FB5055. China, 1913, Blue-Red. £100 5% Reorganization Gold Loan Bond, German Bank Issued. Uncancelled. 42-43 Coupons. Many coupons. Important to stress that these bonds have been bought up in recent years and pretty much taken off the market. As a result prices have risen rather dramatically. Excellent Condition!!!
FB5055a. Same 1913, Blue. £100 5% Hong Kong and Shanghai Bank Issue. 42-43 Coupons. Rare!!!
FB5055d. Same 1913, but Brown £20 5%, Hong Kong & Shanghai Bank Issue. 42-43 Coupons. Rare!!!
The following is courtesy of John M. Thomson in the Historic Foreign Bonds of China book.
1913 - 5% Reorganisation Gold Loan
The Reorganisation Gold Loan of 1913 was for the capital sum of £25,000,000. The Loan was,
"...authorized by Presidential Order of 22nd April 1913 officially communicated by the Wai Chiao Pu to the Ministers in Peking of Great Britain, Germany, France, Russia and Japan."
The newly appointed President of the Republic of China, Yuan Shih Kai, initially approached Britain, France, Germany and United States of America seeking a substantial loan to assist the fledgling government of the Republic of China. Later this group was expanded to include Japan and Russia, but eventually the United States of America withdrew from participation, leaving five countries which agreed to assist the Chinese Government with financial aid.
The principal financial institutions which participated in the loan arrangements were the Hongkong & Shanghai Banking Corporation, Deutsch-Asiatiche Bank, Banque de I'Indo-Chine and Russian Asiatic Bank.
The Yokohama Specie Bank participated on behalf of Japan, but did not issue separate bonds, countersigned by the bank. Arrangements were made as to convertibility into Japanese Yen of the bearer bonds issued by the other four issuing banks. The banks all received 6% commission allocated to each bank together with bonds issued are detailed in the data tables below:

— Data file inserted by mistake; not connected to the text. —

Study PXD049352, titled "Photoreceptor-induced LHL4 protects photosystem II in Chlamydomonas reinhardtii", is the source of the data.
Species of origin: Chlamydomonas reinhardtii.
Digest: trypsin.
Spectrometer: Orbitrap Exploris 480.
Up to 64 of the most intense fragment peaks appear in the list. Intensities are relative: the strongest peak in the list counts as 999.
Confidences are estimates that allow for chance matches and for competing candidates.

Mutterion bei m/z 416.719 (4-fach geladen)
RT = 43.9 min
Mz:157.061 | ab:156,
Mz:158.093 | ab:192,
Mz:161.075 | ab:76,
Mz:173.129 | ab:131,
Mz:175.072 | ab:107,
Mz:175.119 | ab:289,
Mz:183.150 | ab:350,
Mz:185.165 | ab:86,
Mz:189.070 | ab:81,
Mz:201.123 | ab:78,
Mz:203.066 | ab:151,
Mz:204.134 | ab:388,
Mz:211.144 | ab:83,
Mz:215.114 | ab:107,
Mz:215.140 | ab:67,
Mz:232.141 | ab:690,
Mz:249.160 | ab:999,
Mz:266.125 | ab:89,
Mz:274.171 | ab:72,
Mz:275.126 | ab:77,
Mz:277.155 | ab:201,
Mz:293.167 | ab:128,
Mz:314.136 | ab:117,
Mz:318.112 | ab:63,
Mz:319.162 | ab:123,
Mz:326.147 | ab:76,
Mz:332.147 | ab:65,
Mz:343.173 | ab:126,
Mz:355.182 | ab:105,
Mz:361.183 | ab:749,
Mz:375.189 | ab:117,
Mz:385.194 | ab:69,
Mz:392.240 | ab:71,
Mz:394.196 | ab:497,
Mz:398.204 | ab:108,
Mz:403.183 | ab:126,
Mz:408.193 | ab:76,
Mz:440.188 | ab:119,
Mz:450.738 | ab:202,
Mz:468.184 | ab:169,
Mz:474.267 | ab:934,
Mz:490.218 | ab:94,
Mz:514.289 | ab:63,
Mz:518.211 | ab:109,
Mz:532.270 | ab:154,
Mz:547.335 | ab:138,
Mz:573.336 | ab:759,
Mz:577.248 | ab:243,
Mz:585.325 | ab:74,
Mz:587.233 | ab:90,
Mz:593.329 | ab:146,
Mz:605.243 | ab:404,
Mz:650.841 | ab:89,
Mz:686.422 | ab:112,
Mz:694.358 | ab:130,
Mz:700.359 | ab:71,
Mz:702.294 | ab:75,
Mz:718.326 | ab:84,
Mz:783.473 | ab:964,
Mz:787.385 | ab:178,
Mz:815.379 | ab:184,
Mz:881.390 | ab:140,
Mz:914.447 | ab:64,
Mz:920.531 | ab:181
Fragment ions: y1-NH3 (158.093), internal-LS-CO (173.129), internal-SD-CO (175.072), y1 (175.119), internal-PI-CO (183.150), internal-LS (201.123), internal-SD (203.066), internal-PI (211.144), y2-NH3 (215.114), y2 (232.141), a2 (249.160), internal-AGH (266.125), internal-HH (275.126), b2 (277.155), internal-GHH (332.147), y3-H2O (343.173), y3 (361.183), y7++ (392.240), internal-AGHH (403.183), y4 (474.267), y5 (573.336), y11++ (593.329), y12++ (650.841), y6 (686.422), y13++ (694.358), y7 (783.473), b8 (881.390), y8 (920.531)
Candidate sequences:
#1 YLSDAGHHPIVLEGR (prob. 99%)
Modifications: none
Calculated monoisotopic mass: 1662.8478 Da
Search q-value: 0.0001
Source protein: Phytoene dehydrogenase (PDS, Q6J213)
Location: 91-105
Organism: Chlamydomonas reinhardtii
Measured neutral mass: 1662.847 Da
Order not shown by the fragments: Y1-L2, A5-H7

Hongkong & Shanghai Banking Corporation £7,416,680
Deutsch-Asiatiche Bank £6,000,000
Banque de I'Indo-Chine £7,416,660
Russian Asiatic Bank £2,777,780
Russian Asiatic Bank (Belgium) £1,388,880
It should be noted that the original Russian issue bonds which were brown coloured, were subsequently withdrawn and exchanged for a series of green coloured bonds. The original brown coloured bonds, sometimes referred to as "Yellow Bonds" were annulled. In consequence there may still be bonds in existence of two different colours from the Russian issue carrying identical serial numbers.
The purpose of the loan was to enable the new government of the Republic of China to meet financial liabilities inherited from the previous organization of government institutions and to meet the administrative costs.
The loan was secured upon the entire revenues of the Salt Administration of China. In some ways this was a rather dubious security for such a large-scale loan as the entire Salt Gabelle (Salt Tax) had already been committed for other purposes with any surplus being pledged as a security against the Crisp Loan of 1912.
However there was a further provision that foreigners would assist in the reorganisation of the collection of Salt Tax revenues and if the loan was at any time in default, the Salt Tax revenues were to be administered by the Maritime Customs Administration which was primarily under the control of foreigners.
Coupons were payable on 1st January and 1st July each year. The loan has been in default since 1939.
As an interesting footnote to this loan, Mr. M.E. Weatherall, who was a senior official of the Chinese Maritime customs Service in 1921 was quoted in the publication "Wayfoong" as making the following observation;
"I believe that I am correct in saying that the greater part, if not all, of the reorganisation loan of 1913 was accounted for by statements and vouchers, but that in actual fact very little of it was ever applied to the purposes for which it was lent. It disappeared mysteriously and nobody knows where it has gone."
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